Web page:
Jiri Matousek
Department
of Applied Mathematics, Charles University, Prague, and
Institute of Theoretical Computer Science, ETH Zurich
With a regret we inform that our colleague and friend Prof. Jiri
Matousek passed away after a serious illness on March 9th, 2015, one
day before his 52nd birthday.
Obituary.
A disclaimer concerning applications for internships etc. (please read this before emailing me in such matters)
NEW: Computer Science Bc. and MSc. programs in English in Prague
The Faculty of Mathematics and Physics
of the Charles University
opens new study programs
in Copmputer Science starting in fall 2013. This is basically the
timeproven curriculum we have been teaching for a number of years,
but now also taught in English. Note that
it also offers the possibility of attending the classes taught
by members of the Department
of Applied Mathematics.
Scientific writings
Books
 Approximation Algorithms and Semidefinite Programming
,
with Bernd G"artner, Springer 2012.
 Thirtythree miniatures
(mathematical and algorithmic applications of linear algebra)
(Amer. Math. Soc., summer 2010). Here is a
preliminary version online.
A Japanese translation by Norihide
Tokushige appeared in 2014.

Using the BorsukUlam theorem (Lectures on topological methods
in combinatorics and geometry) (Springer, April 2003),
corrected and updated 2nd printing in fall 2007.

Understanding and using linear programming
with Bernd G"artner, Springer, October 2006.

Lectures on Discrete Geometry (Springer, May 2002),
errata. Japanese translation, by Yoshio Okamoto,
was published by Springer Tokyo in 2005. Here is
Chapter 15,
Embedding finite metric spaces into normed
spaces, revised and extended in September 2005
to reflect some of
the exciciting developments in last 3 years (it appears
in the Japanese edition). Here is the updated
bibliography.
 Invitation
to Discrete Mathematics
(with Jaroslav Nesetril, Oxford University Press 1998);
errata.
A second edition, with two new chapters
and several new sections, published by OUP in November 2008.
 German edition (Springer),
Diskrete Mathematik (Eine Entdeckungsreise),
translated by Hans Mielke,
and errata to it.
A second edition with two new chapters
and several new sections published in fall 2007.
 Japanese edition
translated by Seiya Negami and Atsuhiro Nakamoto
and published by
Springer Tokyo.
For errata please consult the
list for the German edition; both translations
are from the same source and so the errors should be similar,
although, of course, the page numbers differ.
 French edition (Springer 2004),
Introduction aux mathématiques discrétes,
translated by Delphine Hachez.
For errata, too, please consult the
list for the German edition (no offence to the French
national feelings intended), although a few of the mistakes
have been corrected.
 Spanish edition, Invitacion a la matematica discreta,
translated by Anna S. Llado, published by Editorial Reverte.

Italian and Chinese editions in preparation.

Geometric
Discrepancy (An Illustrated Guide), Springer 1999;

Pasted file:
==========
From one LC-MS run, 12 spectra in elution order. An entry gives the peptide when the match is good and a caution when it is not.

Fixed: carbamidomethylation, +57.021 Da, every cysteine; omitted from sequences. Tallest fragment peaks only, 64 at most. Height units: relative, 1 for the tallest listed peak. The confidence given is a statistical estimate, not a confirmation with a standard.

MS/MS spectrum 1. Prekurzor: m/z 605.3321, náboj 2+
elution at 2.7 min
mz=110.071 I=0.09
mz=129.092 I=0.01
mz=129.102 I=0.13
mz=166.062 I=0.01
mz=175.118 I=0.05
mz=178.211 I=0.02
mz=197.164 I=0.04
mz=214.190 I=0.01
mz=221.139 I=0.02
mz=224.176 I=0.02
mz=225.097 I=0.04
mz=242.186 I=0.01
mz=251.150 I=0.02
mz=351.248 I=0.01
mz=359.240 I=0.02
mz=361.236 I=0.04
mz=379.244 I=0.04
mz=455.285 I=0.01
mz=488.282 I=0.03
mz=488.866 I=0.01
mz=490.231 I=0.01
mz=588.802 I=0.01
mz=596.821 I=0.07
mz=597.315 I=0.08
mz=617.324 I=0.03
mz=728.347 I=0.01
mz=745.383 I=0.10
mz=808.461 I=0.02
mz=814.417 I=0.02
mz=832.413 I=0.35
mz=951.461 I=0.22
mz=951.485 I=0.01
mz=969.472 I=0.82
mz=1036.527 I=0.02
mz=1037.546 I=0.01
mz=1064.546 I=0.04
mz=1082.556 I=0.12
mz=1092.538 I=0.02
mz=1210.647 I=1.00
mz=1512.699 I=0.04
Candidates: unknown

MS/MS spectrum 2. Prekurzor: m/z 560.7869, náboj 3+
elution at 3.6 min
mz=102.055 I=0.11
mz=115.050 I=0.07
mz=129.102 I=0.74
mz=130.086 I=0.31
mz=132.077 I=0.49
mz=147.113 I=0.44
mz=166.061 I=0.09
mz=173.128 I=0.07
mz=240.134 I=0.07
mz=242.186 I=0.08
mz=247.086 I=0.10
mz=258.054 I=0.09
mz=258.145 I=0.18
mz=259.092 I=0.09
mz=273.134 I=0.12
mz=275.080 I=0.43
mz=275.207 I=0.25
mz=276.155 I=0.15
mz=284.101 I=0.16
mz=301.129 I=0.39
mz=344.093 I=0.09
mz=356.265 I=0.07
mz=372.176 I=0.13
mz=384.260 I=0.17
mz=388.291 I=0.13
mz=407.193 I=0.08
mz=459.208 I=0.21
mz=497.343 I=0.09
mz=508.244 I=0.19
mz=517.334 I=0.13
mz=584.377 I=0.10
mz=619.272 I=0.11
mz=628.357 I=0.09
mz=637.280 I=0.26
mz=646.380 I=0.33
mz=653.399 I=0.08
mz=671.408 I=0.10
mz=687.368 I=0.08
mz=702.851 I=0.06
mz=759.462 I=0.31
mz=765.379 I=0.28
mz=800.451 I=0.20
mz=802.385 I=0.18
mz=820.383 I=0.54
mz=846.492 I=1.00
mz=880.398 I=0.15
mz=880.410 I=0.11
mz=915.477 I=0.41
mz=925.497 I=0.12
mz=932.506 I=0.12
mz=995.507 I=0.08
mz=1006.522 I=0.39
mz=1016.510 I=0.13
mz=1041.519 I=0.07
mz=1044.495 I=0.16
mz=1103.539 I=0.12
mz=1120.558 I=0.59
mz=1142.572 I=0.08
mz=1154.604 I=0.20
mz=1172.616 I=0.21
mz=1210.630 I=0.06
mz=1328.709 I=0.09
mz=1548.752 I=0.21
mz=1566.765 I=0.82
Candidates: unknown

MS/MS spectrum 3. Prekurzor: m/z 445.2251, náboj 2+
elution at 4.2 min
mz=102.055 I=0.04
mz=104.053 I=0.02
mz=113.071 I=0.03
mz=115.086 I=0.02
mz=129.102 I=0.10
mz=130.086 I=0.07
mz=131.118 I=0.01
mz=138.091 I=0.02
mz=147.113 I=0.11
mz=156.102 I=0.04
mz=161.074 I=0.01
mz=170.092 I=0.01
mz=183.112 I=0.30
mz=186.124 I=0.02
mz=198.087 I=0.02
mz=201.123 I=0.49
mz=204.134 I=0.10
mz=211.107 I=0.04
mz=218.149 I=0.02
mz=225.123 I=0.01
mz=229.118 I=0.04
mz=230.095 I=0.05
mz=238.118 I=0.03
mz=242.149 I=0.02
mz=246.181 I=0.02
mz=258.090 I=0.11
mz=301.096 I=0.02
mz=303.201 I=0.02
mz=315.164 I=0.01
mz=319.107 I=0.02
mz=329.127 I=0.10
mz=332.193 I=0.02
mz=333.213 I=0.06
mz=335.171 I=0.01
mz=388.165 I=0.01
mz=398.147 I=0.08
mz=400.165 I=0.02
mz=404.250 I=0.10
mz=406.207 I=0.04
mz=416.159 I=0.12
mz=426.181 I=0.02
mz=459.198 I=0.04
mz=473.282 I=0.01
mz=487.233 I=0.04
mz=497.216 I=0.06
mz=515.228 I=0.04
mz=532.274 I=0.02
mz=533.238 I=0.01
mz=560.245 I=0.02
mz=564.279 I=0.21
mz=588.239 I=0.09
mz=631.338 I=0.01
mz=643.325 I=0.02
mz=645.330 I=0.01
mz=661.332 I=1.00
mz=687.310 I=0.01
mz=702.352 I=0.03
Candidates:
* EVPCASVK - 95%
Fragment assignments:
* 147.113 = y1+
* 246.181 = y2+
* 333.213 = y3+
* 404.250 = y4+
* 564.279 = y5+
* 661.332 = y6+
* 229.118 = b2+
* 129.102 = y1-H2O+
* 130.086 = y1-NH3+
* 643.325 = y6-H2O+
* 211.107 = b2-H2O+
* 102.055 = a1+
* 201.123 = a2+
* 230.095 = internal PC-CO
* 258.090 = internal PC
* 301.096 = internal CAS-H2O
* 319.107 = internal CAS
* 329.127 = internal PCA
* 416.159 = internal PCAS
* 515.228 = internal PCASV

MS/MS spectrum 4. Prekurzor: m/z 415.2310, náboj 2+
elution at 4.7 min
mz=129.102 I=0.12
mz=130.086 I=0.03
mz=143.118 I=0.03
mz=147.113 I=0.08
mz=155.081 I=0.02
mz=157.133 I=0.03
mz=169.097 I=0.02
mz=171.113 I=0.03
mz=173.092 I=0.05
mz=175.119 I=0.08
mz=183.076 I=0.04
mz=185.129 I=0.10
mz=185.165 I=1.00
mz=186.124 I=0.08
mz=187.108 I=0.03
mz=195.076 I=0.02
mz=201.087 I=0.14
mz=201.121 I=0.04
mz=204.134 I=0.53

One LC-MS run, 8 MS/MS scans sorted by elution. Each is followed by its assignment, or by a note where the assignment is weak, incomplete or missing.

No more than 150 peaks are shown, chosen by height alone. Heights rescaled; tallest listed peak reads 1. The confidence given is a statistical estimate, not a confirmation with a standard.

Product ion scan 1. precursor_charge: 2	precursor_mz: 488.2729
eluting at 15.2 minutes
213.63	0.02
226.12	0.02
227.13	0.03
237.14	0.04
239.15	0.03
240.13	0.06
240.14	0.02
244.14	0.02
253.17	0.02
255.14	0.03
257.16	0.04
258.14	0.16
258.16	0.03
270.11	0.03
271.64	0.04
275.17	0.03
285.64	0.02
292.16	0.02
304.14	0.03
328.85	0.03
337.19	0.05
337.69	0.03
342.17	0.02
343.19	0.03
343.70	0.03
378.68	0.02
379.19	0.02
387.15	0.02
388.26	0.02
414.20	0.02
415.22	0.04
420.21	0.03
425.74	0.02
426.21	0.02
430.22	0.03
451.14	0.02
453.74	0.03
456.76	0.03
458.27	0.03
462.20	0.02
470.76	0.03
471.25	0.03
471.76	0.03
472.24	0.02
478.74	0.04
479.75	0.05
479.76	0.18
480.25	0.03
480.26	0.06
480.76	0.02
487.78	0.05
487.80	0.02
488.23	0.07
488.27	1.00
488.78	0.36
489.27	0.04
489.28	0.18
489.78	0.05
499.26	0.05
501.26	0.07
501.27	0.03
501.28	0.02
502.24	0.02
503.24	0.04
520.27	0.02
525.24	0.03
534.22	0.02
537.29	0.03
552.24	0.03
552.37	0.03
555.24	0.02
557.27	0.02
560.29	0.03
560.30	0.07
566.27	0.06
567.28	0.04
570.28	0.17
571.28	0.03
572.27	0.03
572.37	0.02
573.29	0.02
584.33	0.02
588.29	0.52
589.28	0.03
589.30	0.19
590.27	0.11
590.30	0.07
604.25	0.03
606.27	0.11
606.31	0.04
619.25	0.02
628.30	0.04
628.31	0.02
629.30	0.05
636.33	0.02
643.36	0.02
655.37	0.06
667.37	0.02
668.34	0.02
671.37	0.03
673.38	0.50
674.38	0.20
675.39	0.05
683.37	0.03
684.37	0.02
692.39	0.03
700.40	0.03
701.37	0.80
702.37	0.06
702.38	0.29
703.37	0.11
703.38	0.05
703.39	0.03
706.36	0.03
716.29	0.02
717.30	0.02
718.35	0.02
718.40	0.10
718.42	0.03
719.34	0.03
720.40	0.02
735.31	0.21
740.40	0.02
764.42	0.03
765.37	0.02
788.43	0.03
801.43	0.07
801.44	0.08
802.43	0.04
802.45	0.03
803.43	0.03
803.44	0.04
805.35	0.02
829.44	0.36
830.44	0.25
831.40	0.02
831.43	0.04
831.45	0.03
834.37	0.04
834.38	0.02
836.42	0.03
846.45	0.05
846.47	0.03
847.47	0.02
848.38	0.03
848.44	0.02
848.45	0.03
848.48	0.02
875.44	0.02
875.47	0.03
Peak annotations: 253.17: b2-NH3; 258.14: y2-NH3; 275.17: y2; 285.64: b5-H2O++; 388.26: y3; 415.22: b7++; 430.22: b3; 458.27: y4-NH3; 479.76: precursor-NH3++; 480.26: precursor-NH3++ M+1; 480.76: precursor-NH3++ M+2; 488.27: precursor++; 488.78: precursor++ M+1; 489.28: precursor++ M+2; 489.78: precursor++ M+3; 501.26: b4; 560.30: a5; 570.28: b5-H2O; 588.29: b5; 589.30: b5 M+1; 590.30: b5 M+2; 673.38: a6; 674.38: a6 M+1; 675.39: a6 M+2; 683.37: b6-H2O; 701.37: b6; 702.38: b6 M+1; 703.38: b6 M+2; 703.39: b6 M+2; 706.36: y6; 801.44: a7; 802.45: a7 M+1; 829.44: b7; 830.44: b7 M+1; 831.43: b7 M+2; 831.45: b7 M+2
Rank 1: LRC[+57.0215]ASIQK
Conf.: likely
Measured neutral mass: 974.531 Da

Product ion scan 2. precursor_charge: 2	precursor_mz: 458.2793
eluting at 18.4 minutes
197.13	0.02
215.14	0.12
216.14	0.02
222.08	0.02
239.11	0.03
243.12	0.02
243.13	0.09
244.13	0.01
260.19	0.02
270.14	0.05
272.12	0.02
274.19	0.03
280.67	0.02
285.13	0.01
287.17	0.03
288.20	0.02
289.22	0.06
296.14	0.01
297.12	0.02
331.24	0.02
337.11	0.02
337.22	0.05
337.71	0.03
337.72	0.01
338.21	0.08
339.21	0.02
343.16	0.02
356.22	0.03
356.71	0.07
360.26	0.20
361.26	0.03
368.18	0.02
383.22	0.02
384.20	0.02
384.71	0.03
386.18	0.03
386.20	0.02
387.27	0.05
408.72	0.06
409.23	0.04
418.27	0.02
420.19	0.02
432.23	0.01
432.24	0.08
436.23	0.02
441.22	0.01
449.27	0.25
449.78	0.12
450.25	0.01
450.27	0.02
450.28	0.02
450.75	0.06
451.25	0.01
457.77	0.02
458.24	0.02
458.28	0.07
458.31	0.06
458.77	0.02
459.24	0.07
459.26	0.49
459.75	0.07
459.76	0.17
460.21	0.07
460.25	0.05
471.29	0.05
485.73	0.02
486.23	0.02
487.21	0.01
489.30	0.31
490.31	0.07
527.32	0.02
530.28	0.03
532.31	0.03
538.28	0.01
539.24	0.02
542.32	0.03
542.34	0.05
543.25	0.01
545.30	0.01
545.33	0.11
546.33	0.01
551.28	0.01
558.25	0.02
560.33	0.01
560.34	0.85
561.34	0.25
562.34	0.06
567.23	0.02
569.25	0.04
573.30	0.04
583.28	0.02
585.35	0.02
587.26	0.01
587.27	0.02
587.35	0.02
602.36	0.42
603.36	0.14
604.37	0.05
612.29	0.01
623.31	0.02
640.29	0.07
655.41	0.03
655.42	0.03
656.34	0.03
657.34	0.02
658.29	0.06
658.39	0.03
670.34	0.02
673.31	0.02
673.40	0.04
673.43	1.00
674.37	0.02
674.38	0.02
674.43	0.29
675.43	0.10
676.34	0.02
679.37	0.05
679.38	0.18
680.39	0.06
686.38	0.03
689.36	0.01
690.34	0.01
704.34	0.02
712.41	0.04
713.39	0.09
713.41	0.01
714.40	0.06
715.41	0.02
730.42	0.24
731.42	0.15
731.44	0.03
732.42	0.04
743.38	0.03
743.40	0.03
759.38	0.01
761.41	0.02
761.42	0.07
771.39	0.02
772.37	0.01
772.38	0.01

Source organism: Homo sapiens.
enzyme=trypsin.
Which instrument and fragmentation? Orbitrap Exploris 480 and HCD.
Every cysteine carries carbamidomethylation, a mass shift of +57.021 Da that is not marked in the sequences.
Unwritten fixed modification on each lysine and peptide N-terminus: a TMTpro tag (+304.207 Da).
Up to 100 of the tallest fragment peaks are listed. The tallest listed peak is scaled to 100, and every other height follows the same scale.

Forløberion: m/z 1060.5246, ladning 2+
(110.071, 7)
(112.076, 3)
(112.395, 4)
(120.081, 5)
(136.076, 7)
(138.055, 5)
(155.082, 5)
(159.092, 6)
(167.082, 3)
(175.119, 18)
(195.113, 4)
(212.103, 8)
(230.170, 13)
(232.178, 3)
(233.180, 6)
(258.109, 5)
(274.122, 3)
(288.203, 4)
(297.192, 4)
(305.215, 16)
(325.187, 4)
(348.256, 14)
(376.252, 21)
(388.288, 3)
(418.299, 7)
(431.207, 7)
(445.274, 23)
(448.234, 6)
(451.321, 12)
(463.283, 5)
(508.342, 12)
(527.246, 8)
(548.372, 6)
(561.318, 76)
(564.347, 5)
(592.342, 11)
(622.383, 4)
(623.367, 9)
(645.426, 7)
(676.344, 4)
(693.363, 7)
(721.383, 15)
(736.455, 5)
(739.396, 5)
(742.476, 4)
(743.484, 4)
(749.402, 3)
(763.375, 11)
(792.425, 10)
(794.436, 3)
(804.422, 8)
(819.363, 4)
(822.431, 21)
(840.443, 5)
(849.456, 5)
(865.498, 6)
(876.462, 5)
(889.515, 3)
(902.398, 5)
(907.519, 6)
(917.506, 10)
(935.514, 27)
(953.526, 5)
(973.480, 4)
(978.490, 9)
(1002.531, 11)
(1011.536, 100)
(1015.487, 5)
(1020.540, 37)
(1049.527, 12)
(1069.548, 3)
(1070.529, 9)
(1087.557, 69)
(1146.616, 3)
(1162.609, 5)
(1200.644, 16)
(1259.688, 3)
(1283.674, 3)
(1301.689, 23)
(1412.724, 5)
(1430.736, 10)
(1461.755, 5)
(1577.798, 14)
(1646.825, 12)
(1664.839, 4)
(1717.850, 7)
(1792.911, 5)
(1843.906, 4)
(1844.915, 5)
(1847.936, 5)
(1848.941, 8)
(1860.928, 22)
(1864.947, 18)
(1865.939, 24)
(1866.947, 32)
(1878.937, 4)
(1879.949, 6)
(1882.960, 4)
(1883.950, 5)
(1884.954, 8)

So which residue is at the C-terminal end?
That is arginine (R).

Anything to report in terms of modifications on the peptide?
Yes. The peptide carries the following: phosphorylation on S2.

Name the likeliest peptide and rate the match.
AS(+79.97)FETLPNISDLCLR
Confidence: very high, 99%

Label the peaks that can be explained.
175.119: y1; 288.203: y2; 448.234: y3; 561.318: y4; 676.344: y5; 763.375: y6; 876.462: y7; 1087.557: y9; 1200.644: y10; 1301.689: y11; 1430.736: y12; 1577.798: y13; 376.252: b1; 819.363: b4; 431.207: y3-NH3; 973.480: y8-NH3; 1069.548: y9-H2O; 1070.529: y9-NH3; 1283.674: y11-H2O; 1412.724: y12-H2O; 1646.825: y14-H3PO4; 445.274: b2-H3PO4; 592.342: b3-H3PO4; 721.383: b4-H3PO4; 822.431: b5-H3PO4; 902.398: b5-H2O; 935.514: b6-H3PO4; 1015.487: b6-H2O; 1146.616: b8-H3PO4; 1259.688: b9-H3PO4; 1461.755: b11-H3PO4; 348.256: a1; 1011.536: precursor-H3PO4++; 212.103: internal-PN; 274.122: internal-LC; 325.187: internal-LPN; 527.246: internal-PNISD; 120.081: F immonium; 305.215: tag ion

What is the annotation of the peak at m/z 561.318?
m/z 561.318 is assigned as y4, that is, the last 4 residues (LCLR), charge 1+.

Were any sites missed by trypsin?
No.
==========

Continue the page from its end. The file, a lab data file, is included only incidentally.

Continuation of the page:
corrected and updated 2nd printing,
with a brief survey of new results 2010, publisher's page.
Other online materials
A note on publishing in journals
Currently I'm trying to prefer reasonably
priced mathematical journals and, in particular, openaccess (i.e.,
zero price) journals  in submitting my papers
and also in deciding which refereeing and editorial
jobs to accept. Here is a
survey of prices of math journals (sorted by
price per page).
An interesting new development in this
direction is a
publicly declared boycott of Elsevier, which I also joined
(also see this statement of purpose signed by a number of great mathematicians, and this report with some tables and arguments).
Contact
Email: "matousek" then the at sign
and then kam mff cuni cz, separated by dots, of course.
Phone (in Prague): (+420) 2 2191 4290

Mailing address:

Department of Applied Mathematics

Malostranske namesti 25

118 00 Praha 1

Czech Republic
A quotation
Nicholas was not to be of the party; he was in disgrace. Only that morning
he had refused to eat his wholesome breadandmilk on the seemingly frivolous
ground that there was a frog in it. Older and wiser and better people had
told him that there could not possibly be a frog in his breadandmilk
and that he was not to talk nonsense; he continued, nevertheless, to talk
what seemed the veriest nonsense, and described with much detail the colourations
and markings of the alleged frog. The dramatic part of the incident was
that there really was a frog in Nicholas' basin of breadandmilk; he had
put it there himself, so he felt entitled to know something about it. The
sin of taking a frog from the garden and putting it into a bowl of wholesome
breadandmilk was enlarged on at great length, but the fact that stood
out clearest in the whole affair, as it presented itself to the mind of
Nicholas, was that the older, wiser, and better people had been proved
to be profoundly in error in matters about which they had expressed the
utmost assurance.
 H. H. Munro (Saki), in: The Best of Saki, Pan Books, London 1976